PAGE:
This book by Kevin Coates deserves mention for its total lack of any of the above shortcomings and really sits in a class by itself in terms of scholarship in lutherie in the English language. The book is a study of the application of geometry and proportion as understood by the makers of the Renaissance and Baroque Eras to their instruments. While this seems at face value to be a rather elementary endeavor, in fact it requires more than a superficial understanding of the principles of Euclidian geometry and the historical background of their application in the West, especially as they relate to lutherie. Consequently, one is very hard pressed to encounter ideas and writing on the subject in English from other sources, aside from a few articles on lutes and related instruments in the Galpin Society Journal by Friedman Hellwig and perhaps a handful of others. At casual glance, one might be tempted to think the title redundant since geometry is a manifestation of proportions, but Mr. Anyone who doubts my dictum that successful instrument makers are merely reflecting the prevailing notions of taste and beauty should certainly study this book very carefully.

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Perhaps in the fourth and fifth movements Berio demonstrates that his musical thought can encompass such issues without the need of quotations in so far as the reappearance of previously quoted material may now be said to constitute merely cross-reference within Sinfonia.

With this allusion to the title of Sinfonia, the author rounds off an excellent guide to the work, which certainly achieves the objective he proposes. The RMA volume is a pleasure to the eye and does great credit to that organization.

By Kevin Coates. Clarendon Press, Oxford, ,? This exceptionally handsome book is intended to show the aesthetic influence of geometry and numerical proportion on the design of lutes, viols, guitars, violins, citterns etc. It has 31 large plates in the style of Fig. It is extremely well written, and it appears to have the virtue, too rare in musicology, of candour, since Dr.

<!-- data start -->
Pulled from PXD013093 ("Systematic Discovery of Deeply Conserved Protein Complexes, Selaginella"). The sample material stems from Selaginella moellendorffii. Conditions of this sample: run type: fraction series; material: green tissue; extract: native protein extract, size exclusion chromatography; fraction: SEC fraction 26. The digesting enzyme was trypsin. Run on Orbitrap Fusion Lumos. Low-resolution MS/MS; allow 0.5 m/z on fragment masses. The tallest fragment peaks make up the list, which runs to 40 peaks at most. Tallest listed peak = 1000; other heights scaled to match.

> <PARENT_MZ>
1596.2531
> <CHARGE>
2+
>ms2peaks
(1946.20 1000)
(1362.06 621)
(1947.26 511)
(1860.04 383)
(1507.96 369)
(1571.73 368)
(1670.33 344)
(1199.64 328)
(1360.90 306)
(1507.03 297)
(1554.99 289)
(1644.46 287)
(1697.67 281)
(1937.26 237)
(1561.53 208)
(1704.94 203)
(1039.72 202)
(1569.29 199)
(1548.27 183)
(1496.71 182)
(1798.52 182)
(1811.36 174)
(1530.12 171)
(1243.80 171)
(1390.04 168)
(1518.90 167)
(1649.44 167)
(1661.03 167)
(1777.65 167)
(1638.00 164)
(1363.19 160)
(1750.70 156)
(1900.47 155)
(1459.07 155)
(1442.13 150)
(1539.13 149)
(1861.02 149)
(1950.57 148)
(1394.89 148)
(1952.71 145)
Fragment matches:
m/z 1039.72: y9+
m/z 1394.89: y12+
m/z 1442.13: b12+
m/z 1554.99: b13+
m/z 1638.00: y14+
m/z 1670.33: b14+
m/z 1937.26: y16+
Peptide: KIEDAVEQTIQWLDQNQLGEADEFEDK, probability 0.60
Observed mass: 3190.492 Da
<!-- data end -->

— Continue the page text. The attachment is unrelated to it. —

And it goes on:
Coates seems more concerned to show how he reached his conclusions than to cover his tracks. Then he explains his analytical procedure: Analysis was begun by first examining the overall measurements? Next, the body outline itself was broken down into its constituent single-radius arcs. The centres of these arcs were located by a simple device, made by engraving a series of concentric circles on a clear perspex sheet of suitable size, and drilling a small hole at their centre; this was laid against the contour in question and moved until the two curves coincided; the centre was then marked.

In this manner, any multi-centred curve, or pseudo-ellipse, can be simply resolved into its component arcs. These separate vectors would then be recorded, revealing any geometical design processes such as grids, planning arcs or circles, vesicas, etc, while their arithmetical values, upon generation, might disclose the presence of a proportional scheme. A general margin of error of 0.

His reconstructions are based on the mould rather than the exterior dimensions? No matter that, given enough circular arcs, any curve can be approximated to within a half millimetre or even less: Dr. The simpler alternative is more likely to have been used because it is easier to transmit and because, within reasonable limits, simplicity is and was aesthetically more touching.

For instance, the extremely complex scheme attributed on pages to the Tielke gamba shown in Fig. Perhaps more important than these are the simple elliptical curves for the middle bouts not to mention the elliptical rose. A far-off centre need not really imply the use of an immense surface for the final drawing, as a template might be used.

But it is always worth while to distinguish merely pragmatic geometrical elements from the aesthetically more in?

Some occasional mathematical over- simplifications, however, have caused Dr. Coates to miss the likelihood that certain designs involve a tempering, as it were, of d : Uh. Coates to miss the likelihood that certain designs involve a tempering, as it were, of two theoretically incompatible schemes. For example, on page he says that in Fig. V , which is nearly 7. For lengths over 12cm such a discrepancy would exceed a half millimetre.

I think he might have secured his main point? None of this is to call Dr. Some of the reconstructions are entirely convincing to me at least , and those to which someone may find a better alternative will, thanks to his candour about his method, always have the value of showing its pitfalls clearly.

The summary of analyses on pages may be premature, as he himself implies, but there is much else of interest. I particularly liked the clear distinction pp. Schneider, Tutzing, , DM. The exhibition, as well as numerous musical events in Stuttgart, was promoted by the Internationale Bachakademie, Stuttgart. As a complementary event the Gesellschaft fiir Musikforschung organized an international conference devoted to Bach, Handel, Domenico Scarlatti, Schutz and Berg.


Geometry, Proportion and the Art of Lutherie



Geometry, Proportion, and the Art of Lutherie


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